Thursday, October 21, 2010

What's New In The Novel

Pick up any novel and we expect to turn each page, silently muttering, and then what, between Once upon a time and …..lived happily ever after. Who doesn’t love a good story? We each have one or more to tell. At the same time we know life doesn’t quite happen that way. We omit the boring parts and embellish the rest with each telling. Henry James said, ”There are no plots in life.” They are constructs; the illusions we create and cherish in order to sort out through the clamor and simultaneity . Over time we even get to believe our own consoling myths.

Something has been happening in all the arts for the past century. There’s murder afoot, as Sherlock would say, an assault on old forms to which we still cling. Poetry yielded its end rhyme but some can not accept blank verse even though it has been around since Whitman. The butterflies have fluttered by. There are still those among us who choose art on their walls to match the throw pillows. Impressionism, which we loved to death, is safe since it first offended sensibilities 125 years ago. Now we embrace it as we would a bedtime story.

James Joyce put a gun to the head of 19th century lyrical fiction with Finnegan’s Wake. But it was only a flesh wound. Even Beckett and Pynchon only scarred our taste for the straight ahead narrative. Perhaps the tidy tale set in a chronology is grounded in the receptors of our double helix. The paradox is that we really don’t think that way. Do we?

My head is swarming with digressions and ellipsis. I’m inhaling odors, looking out the window, scratching my back, hearing a car alarm, wondering what time it is, which reminds me that we’ll soon be setting our clocks back an hour and I’ll need to take my car in because I can’t figure out how to re-set the clock……

If literature, like any other art form, is meant to shake our perceptions shouldn’t it be at least faintly subversive? Not to lull us with a recognition of the familiar but to upset our complacency a bit. To wake our resistance and do battle with the new terms offered. What was Warhol about with his repeatable Campbell soup labels except to call attention to the broth of images we are drowning in?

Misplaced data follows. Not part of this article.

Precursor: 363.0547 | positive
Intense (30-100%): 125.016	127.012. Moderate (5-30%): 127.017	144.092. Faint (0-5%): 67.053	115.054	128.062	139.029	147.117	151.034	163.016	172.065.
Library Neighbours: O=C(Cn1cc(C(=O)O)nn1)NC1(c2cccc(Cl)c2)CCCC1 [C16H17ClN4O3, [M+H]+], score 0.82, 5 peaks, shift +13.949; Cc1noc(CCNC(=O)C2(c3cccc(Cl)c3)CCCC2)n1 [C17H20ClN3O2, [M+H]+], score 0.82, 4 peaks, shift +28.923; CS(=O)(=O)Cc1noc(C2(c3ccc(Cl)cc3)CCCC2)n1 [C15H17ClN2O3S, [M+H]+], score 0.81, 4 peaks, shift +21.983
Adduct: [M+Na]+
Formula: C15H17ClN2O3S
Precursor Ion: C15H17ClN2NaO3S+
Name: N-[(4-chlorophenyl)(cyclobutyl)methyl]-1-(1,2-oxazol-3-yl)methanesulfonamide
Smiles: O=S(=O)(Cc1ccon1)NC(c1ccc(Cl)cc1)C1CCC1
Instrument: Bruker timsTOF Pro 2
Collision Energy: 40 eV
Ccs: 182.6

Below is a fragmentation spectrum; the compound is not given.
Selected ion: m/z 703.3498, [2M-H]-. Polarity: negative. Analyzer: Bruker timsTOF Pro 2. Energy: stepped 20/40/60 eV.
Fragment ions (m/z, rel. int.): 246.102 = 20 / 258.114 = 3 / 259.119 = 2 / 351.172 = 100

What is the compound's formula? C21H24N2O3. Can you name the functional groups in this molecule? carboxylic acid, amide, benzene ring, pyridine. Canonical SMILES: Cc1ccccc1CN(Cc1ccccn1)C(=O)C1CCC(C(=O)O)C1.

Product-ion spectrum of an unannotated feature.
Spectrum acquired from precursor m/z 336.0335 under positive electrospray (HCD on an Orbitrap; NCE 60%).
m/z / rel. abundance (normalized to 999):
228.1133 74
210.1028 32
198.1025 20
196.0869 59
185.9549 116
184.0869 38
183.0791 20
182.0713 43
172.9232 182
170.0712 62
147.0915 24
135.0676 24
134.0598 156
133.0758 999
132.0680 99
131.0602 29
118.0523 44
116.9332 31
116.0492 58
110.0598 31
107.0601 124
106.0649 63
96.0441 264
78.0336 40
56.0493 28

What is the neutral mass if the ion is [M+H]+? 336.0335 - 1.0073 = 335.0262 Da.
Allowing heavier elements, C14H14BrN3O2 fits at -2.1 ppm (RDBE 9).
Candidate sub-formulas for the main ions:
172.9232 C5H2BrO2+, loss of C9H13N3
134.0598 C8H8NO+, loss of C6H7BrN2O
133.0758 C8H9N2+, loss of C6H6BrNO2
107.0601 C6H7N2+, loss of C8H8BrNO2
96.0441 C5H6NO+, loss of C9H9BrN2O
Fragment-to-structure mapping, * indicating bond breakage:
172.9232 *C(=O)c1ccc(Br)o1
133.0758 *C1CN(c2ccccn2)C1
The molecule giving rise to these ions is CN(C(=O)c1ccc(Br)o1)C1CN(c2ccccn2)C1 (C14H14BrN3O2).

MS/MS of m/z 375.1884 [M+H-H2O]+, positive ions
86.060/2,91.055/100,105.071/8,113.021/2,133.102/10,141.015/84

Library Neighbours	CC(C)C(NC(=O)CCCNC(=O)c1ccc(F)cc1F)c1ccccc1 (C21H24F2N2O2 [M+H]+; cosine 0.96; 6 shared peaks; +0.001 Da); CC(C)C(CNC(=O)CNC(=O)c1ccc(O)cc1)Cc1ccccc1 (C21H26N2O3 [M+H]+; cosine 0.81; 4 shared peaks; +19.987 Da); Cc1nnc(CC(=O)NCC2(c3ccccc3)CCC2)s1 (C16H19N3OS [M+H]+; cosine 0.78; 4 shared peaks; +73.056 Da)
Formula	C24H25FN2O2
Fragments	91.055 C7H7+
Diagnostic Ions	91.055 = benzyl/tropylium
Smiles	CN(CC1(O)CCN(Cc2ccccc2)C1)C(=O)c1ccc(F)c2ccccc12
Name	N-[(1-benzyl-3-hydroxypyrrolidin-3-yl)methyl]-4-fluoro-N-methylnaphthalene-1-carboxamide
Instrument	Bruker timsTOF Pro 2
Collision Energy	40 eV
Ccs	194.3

Certain givens may be in for review….such as the belief that language can reveal truth, unravel the mystery and offer us the meaning of life. That authenticity of character can be revealed through deep probing into our psyche and old wounds. That a coherent childhood memory comes to us resulting in a great ah ha. That a perfect metaphor can be an essential key to unlocking the door towards resolution. Even though the cloud looks like Kentucky or my grandfather’s beard or a reaching hand it is just a cloud.

On the other hand what is left after stampeding our sacred cows over the cliff? Is there a literature of a wireless age for the generation whose eye reads a field on a computer screen easier than we read the linear sequential of a page? Can we even conceive of a new literacy that rejects the singular POV for the one claimed by Picasso’s cubism? Perspective in art or on the page suggests a dominant, singular eye. The Rashoman approach allows for infinite telling.

If you are disturbed by all this, move over. I can’t quite give myself over to the literary revolution either. But I know it’s out there and coming at us inexorably. A new way of saying follows a new way of seeing. Instead of epiphany, authenticity is achieved by accumulation of bits and scraps; by circling the subject as the Cubists did from shifting eyes including what is absent or unsayable. Characters, are hard to identify. They are more like blank screens on whom reality is projected from the material world. Ultimately, what connects us is a shared sense of bewilderment and a reaching, like Ahab, for the unattainable.

There is room and reason enough to welcome both forms. If change occurs it will be glacial and the reading public may be the last to notice.

1 comment:

  1. Norm--Another in a line of classy,cogent, coherent comments. Ceep them coming. Jack